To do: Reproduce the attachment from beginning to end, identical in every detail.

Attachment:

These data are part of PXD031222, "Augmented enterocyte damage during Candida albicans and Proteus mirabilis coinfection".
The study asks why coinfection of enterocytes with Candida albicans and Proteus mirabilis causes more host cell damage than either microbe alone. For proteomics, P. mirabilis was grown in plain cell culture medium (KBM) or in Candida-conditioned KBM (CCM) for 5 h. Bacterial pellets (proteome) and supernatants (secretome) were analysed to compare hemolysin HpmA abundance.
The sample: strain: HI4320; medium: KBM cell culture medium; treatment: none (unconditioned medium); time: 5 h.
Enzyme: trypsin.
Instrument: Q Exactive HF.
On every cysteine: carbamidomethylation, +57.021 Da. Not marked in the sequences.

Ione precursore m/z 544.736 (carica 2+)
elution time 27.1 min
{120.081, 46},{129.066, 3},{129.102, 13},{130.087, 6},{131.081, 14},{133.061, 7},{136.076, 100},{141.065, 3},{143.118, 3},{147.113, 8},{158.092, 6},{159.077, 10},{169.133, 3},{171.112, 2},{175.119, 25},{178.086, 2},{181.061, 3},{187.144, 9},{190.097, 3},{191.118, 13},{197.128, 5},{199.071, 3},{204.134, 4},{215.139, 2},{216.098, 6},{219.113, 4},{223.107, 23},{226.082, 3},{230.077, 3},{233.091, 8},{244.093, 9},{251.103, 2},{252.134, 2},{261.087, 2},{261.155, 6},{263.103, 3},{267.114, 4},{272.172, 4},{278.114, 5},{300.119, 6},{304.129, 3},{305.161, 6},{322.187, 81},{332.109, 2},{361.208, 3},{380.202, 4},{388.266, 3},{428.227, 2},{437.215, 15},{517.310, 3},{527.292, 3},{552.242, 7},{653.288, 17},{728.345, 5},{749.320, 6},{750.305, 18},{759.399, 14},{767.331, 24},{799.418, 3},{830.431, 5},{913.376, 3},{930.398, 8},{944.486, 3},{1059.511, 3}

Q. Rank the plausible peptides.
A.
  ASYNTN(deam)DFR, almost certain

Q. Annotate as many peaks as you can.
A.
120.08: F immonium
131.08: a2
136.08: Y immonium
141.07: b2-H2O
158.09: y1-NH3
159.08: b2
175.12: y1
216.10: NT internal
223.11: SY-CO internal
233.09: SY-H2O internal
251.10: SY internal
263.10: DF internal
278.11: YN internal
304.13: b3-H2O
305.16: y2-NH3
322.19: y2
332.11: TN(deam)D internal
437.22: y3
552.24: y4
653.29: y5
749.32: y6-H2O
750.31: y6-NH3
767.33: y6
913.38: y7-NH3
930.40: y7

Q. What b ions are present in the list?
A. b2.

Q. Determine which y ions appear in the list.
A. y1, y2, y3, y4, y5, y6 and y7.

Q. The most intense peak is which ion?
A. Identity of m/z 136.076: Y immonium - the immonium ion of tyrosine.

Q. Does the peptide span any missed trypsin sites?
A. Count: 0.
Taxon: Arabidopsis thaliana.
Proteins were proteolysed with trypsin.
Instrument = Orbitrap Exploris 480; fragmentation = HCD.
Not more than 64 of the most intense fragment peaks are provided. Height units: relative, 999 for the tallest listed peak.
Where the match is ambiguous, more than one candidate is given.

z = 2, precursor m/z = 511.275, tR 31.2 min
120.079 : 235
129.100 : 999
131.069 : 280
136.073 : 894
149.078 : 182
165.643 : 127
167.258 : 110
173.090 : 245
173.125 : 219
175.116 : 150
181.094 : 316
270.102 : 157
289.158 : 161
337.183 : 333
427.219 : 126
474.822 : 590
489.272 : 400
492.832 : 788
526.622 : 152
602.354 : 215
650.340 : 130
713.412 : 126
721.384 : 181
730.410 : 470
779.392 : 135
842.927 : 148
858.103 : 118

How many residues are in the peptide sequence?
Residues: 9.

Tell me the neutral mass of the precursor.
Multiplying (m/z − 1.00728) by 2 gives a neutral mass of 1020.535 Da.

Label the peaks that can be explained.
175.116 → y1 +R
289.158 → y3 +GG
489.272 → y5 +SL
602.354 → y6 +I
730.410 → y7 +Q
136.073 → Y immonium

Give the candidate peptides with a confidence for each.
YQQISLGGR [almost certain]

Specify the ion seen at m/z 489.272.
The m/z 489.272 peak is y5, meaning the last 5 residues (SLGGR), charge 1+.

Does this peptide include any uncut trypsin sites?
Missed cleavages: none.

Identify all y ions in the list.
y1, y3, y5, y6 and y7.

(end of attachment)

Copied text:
These data are part of PXD031222, "Augmented enterocyte damage during Candida albicans and Proteus mirabilis coinfection".
The study asks why coinfection of enterocytes with Candida albicans and Proteus mirabilis causes more host cell damage than either microbe alone. For proteomics, P. mirabilis was grown in plain cell culture medium (KBM) or in Candida-conditioned KBM (CCM) for 5 h. Bacterial pellets (proteome) and supernatants (secretome) were analysed to compare hemolysin HpmA abundance.
The sample: strain: HI4320; medium: KBM cell culture medium; treatment: none (unconditioned medium); time: 5 h.
Enzyme: trypsin.
Instrument: Q Exactive HF.
On every cysteine: carbamidomethylation, +57.021 Da. Not marked in the sequences.

Ione precursore m/z 544.736 (carica 2+)
elution time 27.1 min
{120.081, 46},{129.066, 3},{129.102, 13},{130.087, 6},{131.081, 14},{133.061, 7},{136.076, 100},{141.065, 3},{143.118, 3},{147.113, 8},{158.092, 6},{159.077, 10},{169.133, 3},{171.112, 2},{175.119, 25},{178.086, 2},{181.061, 3},{187.144, 9},{190.097, 3},{191.118, 13},{197.128, 5},{199.071, 3},{204.134, 4},{215.139, 2},{216.098, 6},{219.113, 4},{223.107, 23},{226.082, 3},{230.077, 3},{233.091, 8},{244.093, 9},{251.103, 2},{252.134, 2},{261.087, 2},{261.155, 6},{263.103, 3},{267.114, 4},{272.172, 4},{278.114, 5},{300.119, 6},{304.129, 3},{305.161, 6},{322.187, 81},{332.109, 2},{361.208, 3},{380.202, 4},{388.266, 3},{428.227, 2},{437.215, 15},{517.310, 3},{527.292, 3},{552.242, 7},{653.288, 17},{728.345, 5},{749.320, 6},{750.305, 18},{759.399, 14},{767.331, 24},{799.418, 3},{830.431, 5},{913.376, 3},{930.398, 8},{944.486, 3},{1059.511, 3}

Q. Rank the plausible peptides.
A.
  ASYNTN(deam)DFR, almost certain

Q. Annotate as many peaks as you can.
A.
120.08: F immonium
131.08: a2
136.08: Y immonium
141.07: b2-H2O
158.09: y1-NH3
159.08: b2
175.12: y1
216.10: NT internal
223.11: SY-CO internal
233.09: SY-H2O internal
251.10: SY internal
263.10: DF internal
278.11: YN internal
304.13: b3-H2O
305.16: y2-NH3
322.19: y2
332.11: TN(deam)D internal
437.22: y3
552.24: y4
653.29: y5
749.32: y6-H2O
750.31: y6-NH3
767.33: y6
913.38: y7-NH3
930.40: y7

Q. What b ions are present in the list?
A. b2.

Q. Determine which y ions appear in the list.
A. y1, y2, y3, y4, y5, y6 and y7.

Q. The most intense peak is which ion?
A. Identity of m/z 136.076: Y immonium - the immonium ion of tyrosine.

Q. Does the peptide span any missed trypsin sites?
A. Count: 0.
Taxon: Arabidopsis thaliana.
Proteins were proteolysed with trypsin.
Instrument = Orbitrap Exploris 480; fragmentation = HCD.
Not more than 64 of the most intense fragment peaks are provided. Height units: relative, 999 for the tallest listed peak.
Where the match is ambiguous, more than one candidate is given.

z = 2, precursor m/z = 511.275, tR 31.2 min
120.079 : 235
129.100 : 999
131.069 : 280
136.073 : 894
149.078 : 182
165.643 : 127
167.258 : 110
173.090 : 245
173.125 : 219
175.116 : 150
181.094 : 316
270.102 : 157
289.158 : 161
337.183 : 333
427.219 : 126
474.822 : 590
489.272 : 400
492.832 : 788
526.622 : 152
602.354 : 215
650.340 : 130
713.412 : 126
721.384 : 181
730.410 : 470
779.392 : 135
842.927 : 148
858.103 : 118

How many residues are in the peptide sequence?
Residues: 9.

Tell me the neutral mass of the precursor.
Multiplying (m/z − 1.00728) by 2 gives a neutral mass of 1020.535 Da.

Label the peaks that can be explained.
175.116 → y1 +R
289.158 → y3 +GG
489.272 → y5 +SL
602.354 → y6 +I
730.410 → y7 +Q
136.073 → Y immonium

Give the candidate peptides with a confidence for each.
YQQISLGGR [almost certain]

Specify the ion seen at m/z 489.272.
The m/z 489.272 peak is y5, meaning the last 5 residues (SLGGR), charge 1+.

Does this peptide include any uncut trypsin sites?
Missed cleavages: none.

Identify all y ions in the list.
y1, y3, y5, y6 and y7.